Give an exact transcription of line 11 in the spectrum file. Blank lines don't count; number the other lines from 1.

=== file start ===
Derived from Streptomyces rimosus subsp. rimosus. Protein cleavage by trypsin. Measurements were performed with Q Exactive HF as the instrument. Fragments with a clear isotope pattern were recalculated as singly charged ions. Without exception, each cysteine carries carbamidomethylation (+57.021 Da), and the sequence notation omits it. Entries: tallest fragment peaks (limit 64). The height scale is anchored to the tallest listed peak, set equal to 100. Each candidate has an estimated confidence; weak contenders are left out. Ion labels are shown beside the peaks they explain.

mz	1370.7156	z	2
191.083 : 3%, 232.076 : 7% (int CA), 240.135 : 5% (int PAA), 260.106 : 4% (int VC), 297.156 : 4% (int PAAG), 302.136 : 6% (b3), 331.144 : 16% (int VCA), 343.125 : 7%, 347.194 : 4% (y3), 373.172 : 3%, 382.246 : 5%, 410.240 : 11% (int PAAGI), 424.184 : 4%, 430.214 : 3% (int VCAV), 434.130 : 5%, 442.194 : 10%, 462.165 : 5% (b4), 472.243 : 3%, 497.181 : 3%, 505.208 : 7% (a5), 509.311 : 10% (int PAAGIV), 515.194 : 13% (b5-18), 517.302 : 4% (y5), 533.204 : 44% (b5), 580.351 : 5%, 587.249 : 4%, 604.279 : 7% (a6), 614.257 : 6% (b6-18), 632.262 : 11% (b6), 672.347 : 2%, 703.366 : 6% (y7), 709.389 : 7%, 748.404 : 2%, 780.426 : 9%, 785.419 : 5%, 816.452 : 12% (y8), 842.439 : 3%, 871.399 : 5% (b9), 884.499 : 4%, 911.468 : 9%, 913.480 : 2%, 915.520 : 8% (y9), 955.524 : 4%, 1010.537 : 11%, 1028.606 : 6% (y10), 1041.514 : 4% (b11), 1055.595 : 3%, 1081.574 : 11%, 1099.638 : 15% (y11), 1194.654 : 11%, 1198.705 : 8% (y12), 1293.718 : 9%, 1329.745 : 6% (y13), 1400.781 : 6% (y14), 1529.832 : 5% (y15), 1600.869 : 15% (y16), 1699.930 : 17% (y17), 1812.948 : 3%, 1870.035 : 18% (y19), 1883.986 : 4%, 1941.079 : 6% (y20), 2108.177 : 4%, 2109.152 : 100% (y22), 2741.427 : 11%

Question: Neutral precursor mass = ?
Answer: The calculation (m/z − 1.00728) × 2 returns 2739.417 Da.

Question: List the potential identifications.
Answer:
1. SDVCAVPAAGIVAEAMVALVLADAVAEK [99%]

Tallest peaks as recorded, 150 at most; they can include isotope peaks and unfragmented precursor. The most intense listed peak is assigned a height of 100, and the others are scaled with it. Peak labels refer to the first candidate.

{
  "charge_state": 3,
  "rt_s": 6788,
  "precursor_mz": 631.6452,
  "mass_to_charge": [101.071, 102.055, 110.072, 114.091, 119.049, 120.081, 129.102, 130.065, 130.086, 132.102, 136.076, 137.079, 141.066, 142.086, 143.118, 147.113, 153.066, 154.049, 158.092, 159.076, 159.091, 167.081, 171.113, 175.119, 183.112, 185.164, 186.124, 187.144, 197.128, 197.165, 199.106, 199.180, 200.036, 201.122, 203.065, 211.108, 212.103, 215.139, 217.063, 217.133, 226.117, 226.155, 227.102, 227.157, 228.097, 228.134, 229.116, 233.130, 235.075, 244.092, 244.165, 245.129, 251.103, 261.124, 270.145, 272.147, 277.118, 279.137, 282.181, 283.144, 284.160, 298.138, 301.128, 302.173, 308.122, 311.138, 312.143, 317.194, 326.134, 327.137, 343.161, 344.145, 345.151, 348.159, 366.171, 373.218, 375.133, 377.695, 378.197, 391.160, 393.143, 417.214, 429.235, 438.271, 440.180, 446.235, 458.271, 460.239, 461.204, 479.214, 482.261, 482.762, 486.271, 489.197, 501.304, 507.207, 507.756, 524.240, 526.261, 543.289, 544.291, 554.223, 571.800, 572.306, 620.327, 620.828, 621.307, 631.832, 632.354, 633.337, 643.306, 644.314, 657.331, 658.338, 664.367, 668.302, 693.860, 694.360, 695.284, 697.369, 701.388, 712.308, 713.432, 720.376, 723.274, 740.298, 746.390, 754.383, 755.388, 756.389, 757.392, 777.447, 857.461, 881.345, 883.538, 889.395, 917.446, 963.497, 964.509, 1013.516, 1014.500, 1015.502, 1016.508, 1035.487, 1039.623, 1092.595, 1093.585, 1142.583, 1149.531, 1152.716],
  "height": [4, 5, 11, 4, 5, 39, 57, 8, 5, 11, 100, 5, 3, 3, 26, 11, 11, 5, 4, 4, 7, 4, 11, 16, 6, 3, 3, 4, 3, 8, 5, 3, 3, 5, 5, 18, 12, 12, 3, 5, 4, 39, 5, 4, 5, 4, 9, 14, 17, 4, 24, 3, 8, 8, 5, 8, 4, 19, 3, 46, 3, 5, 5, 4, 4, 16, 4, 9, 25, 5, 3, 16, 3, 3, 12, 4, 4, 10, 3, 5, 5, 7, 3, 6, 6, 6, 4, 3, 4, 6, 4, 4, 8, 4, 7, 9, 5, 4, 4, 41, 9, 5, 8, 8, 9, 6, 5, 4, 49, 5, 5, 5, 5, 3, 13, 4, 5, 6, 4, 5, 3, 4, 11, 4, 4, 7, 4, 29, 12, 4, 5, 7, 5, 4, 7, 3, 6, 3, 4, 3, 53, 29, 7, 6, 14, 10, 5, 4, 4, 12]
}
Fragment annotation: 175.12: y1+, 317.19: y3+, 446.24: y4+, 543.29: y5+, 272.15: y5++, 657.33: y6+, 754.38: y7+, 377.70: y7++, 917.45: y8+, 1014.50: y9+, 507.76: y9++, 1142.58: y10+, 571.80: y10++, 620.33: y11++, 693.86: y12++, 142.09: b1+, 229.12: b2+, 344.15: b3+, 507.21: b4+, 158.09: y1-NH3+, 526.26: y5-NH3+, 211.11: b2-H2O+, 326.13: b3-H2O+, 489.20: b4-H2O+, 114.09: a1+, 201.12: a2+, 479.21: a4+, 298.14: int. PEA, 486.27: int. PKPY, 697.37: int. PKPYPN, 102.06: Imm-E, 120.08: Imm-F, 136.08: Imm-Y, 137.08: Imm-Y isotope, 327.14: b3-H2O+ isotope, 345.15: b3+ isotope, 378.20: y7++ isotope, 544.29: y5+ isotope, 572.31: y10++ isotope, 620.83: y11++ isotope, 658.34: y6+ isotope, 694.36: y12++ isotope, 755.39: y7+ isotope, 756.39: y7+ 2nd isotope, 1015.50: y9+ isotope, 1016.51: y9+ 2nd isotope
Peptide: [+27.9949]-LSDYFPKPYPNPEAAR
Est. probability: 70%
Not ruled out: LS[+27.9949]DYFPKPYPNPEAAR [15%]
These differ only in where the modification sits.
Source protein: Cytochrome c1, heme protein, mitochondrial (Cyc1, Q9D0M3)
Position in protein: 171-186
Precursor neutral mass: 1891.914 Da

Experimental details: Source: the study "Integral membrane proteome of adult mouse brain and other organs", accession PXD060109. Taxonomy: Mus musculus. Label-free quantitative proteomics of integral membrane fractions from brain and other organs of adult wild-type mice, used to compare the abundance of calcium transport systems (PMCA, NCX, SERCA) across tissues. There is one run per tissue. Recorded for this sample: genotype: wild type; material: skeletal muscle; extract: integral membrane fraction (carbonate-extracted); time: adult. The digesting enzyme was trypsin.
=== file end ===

  "charge_state": 3,